In medical and engineering circles, it’s known by a few different names: cabinet respirator, tank respirator, negative pressure ventilator and others.
But since its creation almost a century ago, this lifesaving device has been known almost universally by another name: the iron lung.
As intimidating as the name sounds — and as scary as the coffin-like device looked — the iron lung was a medical miracle for people suffering from something even scarier: poliomyelitis. Before the polio vaccine was invented in 1955, the virus could be a death sentence, and periodic epidemics filled people around the world with a dread that’s hard to imagine today, even in a post-COVID world.
In addition to flulike symptoms, polio was known to cause muscle stiffness and paralysis. If the virus paralyzed muscles in the chest, polio sufferers — most of whom were children — couldn’t breathe. Most patients would recover all or most of their muscle strength if they could just survive this critical phase. The challenge was to figure out a way to keep them breathing for the one to two weeks that they typically needed to recover muscle function.
(Credit: Penlite CC-SA 4.0 Wikimedia Commons)
Thus, the iron lung was developed in 1927 and first used in a clinical setting in 1928, saving the life of a stricken little girl — and what would soon be many thousands of others. It was invented at the Harvard School of Public Health by Philip Drinker with Louis Agassiz Shaw. Drinker in particular had been studying therapies for coal-gas poisoning but realized the form of artificial respiration that culminated in the iron lung could help polio victims as well.
Drinker envisioned an airtight chamber (typically made of steel, not iron, by the way) into which a patient could be placed. Their head remained outside the chamber while a rubber collar kept the enclosure sealed. The first iron lung was basically powered by an electric motor and the air pumps from a couple of vacuum cleaners.
The respiration chamber functioned via external negative pressure ventilation (ENPV). Air would be sucked out of the chamber, which would cause a patient’s chest to expand, filling the lungs with precious oxygen, even when the patient’s muscles were incapable of doing so. Then, air would be let back into the chamber, causing the lungs to deflate and allowing the patient to exhale. The motor kept the pumps operating, and more importantly, kept the patient alive. The process by which the iron lung functioned was simple and effective.
Read More: The History of the Polio Vaccine
But the devices themselves posed some challenges. Getting patients into and out of early iron lungs was cumbersome. And the chambers were expensive, costing between $1,500 and $2,000, or about the same price as the average suburban home back then. They could also weigh as much as 500 pounds apiece and were a logistical nightmare to transport even within the U.S., let alone around the world.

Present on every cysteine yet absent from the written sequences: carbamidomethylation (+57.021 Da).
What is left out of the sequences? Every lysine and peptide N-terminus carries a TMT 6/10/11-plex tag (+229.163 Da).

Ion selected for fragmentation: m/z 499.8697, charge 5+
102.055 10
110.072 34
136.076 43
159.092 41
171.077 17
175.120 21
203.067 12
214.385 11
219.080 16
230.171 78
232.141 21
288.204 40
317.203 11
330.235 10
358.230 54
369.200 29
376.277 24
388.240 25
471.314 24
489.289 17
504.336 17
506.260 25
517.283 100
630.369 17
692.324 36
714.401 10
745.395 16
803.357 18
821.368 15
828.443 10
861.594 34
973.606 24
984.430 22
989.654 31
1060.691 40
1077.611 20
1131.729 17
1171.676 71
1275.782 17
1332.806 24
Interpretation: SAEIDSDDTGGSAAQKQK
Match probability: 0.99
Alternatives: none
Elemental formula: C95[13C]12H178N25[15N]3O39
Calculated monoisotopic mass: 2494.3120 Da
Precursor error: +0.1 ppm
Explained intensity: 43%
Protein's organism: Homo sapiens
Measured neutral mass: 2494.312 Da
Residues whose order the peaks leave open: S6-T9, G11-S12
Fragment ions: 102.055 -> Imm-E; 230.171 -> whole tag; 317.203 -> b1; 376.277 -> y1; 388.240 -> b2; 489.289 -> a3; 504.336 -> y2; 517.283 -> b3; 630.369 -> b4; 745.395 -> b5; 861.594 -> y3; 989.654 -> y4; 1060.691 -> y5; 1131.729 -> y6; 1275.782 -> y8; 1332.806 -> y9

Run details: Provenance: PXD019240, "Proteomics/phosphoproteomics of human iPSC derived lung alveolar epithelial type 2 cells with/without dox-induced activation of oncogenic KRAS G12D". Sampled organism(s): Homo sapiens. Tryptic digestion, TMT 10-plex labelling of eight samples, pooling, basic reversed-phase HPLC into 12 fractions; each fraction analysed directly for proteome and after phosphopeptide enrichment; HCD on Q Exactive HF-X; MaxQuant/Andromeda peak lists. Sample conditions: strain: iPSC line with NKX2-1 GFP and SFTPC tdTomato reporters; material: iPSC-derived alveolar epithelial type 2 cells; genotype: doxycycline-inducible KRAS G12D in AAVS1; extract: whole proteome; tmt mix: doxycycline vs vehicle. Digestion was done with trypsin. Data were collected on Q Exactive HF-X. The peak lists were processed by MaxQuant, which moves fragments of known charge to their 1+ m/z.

Various design changes were implemented over the years to make patient access easier and also to make the construction and deployment of iron lungs faster and cheaper. During a polio outbreak in Australia, which literally couldn’t get standard iron lungs shipped fast enough, an engineer named Edward Both built a prototype “iron” lung using plywood, one that could be constructed and ready for use in a day.
Mass distribution of iron lungs began in the late 1930s. By the late 1950s as many as 1,200 people in the U.S. alone were using iron lungs. Not every polio sufferer was lucky enough to regain breathing function in a couple of weeks. Some patients — about 1 in 200 — suffered permanent muscle and lung damage and would have to use iron lungs on a more or less permanent basis. However, with the advent of the polio vaccine, and the invention of newer forms of mechanical ventilation, the iron lung gradually became obsolete. At least for a while.
(Credit: FDA/Public Domain)
Some few polio survivors still use old-school iron lungs. According to Guinness World Records, for example, Paul Alexander is a polio survivor who has used an iron lung since 1952, when he was stricken by polio at the age of 6 in Dallas, Texas. Although he learned breathing techniques to help reduce his reliance in the chamber, he still spends a significant part of his day in the iron lung.
It’s a challenge for the scant few iron lung users remaining to maintain their constant use of the once cutting-edge respirators. Replacement parts are hard to come by, as is finding anyone still versed in their maintenance and repair. Yet they continue to try to find ways to keep their chambers operating, believing that the old-fashioned iron lungs still provide better therapy and comfort than modern ventilators.
During the COVID pandemic, various doctors and engineers did “reinvent” the technology, developing new pressure ventilators that could save patients without requiring them to be intubated on ventilators that were much more likely to cause permanent respiratory damage. This development may aid future patients in need of respiratory help from new and emerging diseases.
But hopefully it won’t be needed for future polio victims. The World Health Organization remains committed to eradicating the virus. Today, polio cases worldwide have fallen from around 350,000 cases in the 1980s to just six reported cases in 2021. As polio dwindles, perhaps we can breathe a sigh of relief that the need for the iron lung will also diminish at last.
Read More: The Deadly Polio Epidemic and Why It Matters